Navalny's supporters say Sobol rang the doorbell of an alleged FSB security service officer on Monday evening. Navalny previously accused the agent of taking part in a bungled plot to poison him with a nerve agent in August.
The FSB has dismissed the accusations by Navalny, who has said he would return to Russia hoping to capitalize on a higher profile in the wake of the poisoning case, which has raised tension between Moscow and Western capitals.
The move against Sobol is the latest in a clampdown on the Kremlin's opponents before next year's parliamentary election. Sobol has been seeking to run, although outspoken critics are often barred from standing.
Police took Sobol in for questioning on Friday. The Investigative Committee, which handles serious crime probes, announced on its website that it was launching a criminal case.
It said Sobol and several others had repeatedly tried to gain entry to an old woman's flat in eastern Moscow, wearing uniforms used by the state consumer health watchdog.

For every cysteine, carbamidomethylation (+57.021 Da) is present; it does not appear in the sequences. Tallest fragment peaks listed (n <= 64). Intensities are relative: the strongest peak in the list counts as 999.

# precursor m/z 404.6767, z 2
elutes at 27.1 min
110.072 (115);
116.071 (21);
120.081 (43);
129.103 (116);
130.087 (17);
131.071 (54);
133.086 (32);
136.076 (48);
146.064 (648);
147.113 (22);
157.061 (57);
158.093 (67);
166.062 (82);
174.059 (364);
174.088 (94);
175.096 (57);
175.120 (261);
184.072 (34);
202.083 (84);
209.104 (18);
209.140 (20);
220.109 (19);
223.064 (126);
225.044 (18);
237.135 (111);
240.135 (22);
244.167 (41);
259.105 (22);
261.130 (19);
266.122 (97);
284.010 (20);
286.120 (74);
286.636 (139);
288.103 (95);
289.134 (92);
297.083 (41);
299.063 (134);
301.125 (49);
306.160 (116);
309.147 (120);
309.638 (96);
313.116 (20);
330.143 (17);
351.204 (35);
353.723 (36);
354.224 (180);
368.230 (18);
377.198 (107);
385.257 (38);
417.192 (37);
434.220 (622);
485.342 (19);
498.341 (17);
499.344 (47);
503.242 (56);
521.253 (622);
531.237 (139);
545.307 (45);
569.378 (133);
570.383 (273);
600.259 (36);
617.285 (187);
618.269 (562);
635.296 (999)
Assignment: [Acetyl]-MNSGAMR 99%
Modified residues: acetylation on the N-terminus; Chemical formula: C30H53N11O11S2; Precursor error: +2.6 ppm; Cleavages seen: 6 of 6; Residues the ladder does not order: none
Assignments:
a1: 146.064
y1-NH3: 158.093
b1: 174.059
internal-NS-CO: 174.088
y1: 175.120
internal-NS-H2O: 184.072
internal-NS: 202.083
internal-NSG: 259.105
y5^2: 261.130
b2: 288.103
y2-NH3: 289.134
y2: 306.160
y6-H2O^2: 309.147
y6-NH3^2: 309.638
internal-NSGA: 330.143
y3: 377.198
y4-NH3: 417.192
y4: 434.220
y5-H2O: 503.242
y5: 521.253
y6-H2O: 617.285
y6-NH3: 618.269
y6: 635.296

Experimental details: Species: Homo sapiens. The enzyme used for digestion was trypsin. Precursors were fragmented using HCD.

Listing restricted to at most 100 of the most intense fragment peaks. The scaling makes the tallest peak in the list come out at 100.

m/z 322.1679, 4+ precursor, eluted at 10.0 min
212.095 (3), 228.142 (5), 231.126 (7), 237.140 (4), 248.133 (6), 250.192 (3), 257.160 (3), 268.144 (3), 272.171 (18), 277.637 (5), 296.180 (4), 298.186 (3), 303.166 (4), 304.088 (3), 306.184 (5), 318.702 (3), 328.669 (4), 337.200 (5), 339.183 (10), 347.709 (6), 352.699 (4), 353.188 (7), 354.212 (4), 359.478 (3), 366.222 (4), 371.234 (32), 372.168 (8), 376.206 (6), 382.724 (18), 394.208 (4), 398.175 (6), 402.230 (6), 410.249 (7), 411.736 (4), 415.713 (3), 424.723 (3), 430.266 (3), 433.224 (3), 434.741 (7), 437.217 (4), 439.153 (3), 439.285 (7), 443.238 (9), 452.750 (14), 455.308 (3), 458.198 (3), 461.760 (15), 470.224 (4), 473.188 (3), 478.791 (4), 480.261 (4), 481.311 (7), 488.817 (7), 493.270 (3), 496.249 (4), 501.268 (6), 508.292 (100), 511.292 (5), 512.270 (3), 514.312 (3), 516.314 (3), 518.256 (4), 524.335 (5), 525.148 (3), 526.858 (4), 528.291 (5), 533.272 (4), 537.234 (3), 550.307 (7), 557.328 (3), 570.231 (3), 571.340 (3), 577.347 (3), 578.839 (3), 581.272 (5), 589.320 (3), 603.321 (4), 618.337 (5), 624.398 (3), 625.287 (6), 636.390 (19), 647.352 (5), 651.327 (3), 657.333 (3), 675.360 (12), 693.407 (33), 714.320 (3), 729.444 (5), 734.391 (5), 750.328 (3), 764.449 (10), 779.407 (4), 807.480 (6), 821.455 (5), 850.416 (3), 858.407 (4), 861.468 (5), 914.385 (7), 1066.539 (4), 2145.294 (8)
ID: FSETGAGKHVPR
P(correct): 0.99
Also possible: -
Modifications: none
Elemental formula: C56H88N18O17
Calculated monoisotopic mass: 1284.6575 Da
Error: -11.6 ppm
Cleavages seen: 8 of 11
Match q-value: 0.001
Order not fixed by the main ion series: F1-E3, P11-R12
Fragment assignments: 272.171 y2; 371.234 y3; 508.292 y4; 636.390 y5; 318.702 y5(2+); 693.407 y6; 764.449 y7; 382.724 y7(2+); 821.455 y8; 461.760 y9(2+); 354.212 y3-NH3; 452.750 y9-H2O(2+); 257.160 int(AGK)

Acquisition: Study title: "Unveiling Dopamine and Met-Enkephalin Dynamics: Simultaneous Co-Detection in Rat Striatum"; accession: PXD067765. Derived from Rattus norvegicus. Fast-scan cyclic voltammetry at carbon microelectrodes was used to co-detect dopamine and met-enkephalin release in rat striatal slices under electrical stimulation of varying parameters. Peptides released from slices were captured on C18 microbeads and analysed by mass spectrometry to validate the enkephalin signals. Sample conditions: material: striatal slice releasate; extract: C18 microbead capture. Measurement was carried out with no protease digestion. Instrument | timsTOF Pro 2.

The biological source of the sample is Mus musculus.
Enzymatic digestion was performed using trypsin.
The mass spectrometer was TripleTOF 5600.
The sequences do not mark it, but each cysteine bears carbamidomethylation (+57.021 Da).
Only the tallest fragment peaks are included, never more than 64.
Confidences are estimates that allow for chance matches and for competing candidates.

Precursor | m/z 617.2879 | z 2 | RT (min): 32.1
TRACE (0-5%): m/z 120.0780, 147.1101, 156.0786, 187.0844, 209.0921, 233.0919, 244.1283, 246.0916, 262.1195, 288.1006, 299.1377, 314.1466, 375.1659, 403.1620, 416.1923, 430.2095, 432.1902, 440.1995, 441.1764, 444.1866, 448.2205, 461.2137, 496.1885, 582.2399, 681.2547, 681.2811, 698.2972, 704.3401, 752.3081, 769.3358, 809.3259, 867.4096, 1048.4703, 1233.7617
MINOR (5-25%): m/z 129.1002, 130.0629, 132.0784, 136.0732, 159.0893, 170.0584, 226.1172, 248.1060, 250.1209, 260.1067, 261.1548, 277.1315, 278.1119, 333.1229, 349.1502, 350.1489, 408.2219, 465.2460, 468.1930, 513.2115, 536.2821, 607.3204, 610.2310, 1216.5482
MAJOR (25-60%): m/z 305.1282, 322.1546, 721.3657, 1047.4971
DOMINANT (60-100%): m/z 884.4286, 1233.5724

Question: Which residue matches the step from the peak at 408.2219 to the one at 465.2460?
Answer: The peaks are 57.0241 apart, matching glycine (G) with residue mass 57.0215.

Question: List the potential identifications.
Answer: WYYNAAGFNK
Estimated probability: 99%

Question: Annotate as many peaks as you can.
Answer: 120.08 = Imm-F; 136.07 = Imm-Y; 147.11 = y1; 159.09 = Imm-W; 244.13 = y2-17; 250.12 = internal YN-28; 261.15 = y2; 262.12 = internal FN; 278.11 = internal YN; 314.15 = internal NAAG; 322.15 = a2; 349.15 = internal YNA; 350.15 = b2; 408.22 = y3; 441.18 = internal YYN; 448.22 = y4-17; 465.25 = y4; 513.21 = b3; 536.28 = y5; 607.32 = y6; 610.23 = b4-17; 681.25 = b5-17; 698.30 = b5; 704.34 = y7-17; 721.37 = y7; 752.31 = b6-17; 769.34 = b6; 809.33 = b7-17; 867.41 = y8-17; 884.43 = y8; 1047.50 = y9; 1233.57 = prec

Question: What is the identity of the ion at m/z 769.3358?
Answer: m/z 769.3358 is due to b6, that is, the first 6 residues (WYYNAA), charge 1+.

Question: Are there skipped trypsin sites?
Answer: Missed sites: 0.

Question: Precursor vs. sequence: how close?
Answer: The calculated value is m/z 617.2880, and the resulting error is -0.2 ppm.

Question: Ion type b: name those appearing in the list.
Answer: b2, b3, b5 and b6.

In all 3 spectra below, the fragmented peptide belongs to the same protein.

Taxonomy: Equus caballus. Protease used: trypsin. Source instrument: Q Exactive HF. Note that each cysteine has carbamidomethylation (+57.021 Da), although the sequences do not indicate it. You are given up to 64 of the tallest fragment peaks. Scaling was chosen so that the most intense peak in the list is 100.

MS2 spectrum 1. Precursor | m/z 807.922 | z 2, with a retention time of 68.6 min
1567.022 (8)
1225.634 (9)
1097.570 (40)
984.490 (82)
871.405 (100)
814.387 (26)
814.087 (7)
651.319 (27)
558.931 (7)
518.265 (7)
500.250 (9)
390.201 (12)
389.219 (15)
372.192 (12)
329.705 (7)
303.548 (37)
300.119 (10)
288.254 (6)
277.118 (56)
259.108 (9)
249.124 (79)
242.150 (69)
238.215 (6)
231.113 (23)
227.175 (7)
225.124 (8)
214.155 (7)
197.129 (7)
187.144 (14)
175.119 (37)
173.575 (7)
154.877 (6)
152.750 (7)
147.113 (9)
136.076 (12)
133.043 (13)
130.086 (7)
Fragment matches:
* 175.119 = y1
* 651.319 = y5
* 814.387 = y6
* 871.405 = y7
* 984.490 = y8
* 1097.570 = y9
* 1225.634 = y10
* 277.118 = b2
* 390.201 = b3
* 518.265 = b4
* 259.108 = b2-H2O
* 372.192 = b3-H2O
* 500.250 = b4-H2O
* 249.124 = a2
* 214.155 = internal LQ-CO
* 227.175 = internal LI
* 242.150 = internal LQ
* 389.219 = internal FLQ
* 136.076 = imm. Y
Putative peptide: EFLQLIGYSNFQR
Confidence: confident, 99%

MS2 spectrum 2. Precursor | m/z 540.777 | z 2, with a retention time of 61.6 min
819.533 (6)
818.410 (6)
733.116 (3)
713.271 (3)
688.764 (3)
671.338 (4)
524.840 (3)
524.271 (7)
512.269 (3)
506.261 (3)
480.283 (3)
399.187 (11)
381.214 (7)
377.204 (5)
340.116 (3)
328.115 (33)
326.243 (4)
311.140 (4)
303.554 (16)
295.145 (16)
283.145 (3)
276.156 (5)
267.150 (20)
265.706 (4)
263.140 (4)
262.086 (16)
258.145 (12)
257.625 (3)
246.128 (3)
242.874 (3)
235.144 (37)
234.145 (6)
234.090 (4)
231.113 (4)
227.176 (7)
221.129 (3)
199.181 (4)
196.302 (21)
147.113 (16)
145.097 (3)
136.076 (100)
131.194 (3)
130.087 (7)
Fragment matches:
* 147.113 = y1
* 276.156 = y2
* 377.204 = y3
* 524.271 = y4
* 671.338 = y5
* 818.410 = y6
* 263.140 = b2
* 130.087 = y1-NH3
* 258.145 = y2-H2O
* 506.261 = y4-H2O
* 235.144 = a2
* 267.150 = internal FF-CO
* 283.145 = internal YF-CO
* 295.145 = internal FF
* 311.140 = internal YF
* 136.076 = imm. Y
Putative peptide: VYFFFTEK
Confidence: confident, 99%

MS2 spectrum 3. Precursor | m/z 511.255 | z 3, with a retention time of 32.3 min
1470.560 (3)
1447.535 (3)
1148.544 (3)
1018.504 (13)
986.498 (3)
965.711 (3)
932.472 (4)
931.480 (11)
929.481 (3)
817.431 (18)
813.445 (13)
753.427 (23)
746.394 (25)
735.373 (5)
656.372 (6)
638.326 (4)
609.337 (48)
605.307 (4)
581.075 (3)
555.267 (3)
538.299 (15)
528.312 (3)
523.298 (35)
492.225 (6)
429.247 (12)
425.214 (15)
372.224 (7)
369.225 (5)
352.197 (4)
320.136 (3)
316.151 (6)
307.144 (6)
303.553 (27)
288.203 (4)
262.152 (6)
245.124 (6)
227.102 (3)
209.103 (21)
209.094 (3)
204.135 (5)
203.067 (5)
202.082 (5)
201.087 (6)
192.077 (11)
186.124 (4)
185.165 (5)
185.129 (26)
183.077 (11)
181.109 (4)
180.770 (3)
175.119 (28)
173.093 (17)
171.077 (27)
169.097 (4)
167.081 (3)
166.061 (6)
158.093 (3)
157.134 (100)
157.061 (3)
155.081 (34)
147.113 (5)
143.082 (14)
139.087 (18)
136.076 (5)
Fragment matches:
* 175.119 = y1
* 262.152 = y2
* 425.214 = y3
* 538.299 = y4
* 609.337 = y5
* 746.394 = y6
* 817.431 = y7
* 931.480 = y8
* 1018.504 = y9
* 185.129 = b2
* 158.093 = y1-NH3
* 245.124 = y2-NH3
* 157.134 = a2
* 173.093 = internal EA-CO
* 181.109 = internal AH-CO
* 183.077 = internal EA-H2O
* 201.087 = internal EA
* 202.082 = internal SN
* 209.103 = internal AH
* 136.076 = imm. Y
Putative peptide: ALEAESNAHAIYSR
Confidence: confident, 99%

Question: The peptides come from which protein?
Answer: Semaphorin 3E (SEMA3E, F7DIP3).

It said Sobol tricked a delivery courier to get into a block of flats and barged into the woman's flat when she opened the door, adding Sobol was suspected of using violence to illegally enter, an offense that carries a two years in jail.
Navalny, who is in Germany where he was treated after collapsing on a plane in Russia, condemned the action.
Germany and other Western nations say Navalny was poisoned with a Soviet-style Novichok nerve agent in a murder attempt. The Kremlin has repeatedly denied the accusations.